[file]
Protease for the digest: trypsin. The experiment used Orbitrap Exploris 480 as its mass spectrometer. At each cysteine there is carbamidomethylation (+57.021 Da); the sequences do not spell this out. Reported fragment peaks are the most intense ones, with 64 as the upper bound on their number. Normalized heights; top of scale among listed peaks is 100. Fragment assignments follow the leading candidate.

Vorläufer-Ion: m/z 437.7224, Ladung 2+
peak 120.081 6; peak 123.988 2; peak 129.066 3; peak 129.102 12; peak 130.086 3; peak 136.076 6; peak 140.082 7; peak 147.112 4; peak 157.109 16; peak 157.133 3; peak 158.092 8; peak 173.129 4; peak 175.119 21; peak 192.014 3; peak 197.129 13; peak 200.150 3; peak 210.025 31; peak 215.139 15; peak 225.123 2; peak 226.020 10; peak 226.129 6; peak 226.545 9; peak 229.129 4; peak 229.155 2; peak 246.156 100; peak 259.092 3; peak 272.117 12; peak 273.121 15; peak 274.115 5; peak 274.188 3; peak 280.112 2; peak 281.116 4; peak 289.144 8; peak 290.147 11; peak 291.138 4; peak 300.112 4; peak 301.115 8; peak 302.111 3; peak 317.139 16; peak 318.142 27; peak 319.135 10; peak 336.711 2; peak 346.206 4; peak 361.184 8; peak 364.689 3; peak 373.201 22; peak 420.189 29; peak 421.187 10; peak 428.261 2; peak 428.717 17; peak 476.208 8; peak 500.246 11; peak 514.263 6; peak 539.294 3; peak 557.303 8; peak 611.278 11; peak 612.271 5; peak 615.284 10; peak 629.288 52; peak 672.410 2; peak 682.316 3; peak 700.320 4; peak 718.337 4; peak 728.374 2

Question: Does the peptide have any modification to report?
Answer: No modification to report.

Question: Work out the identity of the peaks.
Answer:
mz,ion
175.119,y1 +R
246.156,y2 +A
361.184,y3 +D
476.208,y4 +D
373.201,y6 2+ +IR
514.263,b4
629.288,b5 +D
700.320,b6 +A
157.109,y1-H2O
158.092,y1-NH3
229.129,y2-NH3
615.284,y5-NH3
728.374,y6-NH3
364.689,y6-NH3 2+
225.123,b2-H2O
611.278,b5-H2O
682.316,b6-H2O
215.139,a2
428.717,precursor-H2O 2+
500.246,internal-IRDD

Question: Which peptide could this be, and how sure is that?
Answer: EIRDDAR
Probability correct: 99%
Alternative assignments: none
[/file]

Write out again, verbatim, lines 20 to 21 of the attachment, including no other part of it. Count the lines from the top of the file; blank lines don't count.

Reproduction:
615.284,y5-NH3
728.374,y6-NH3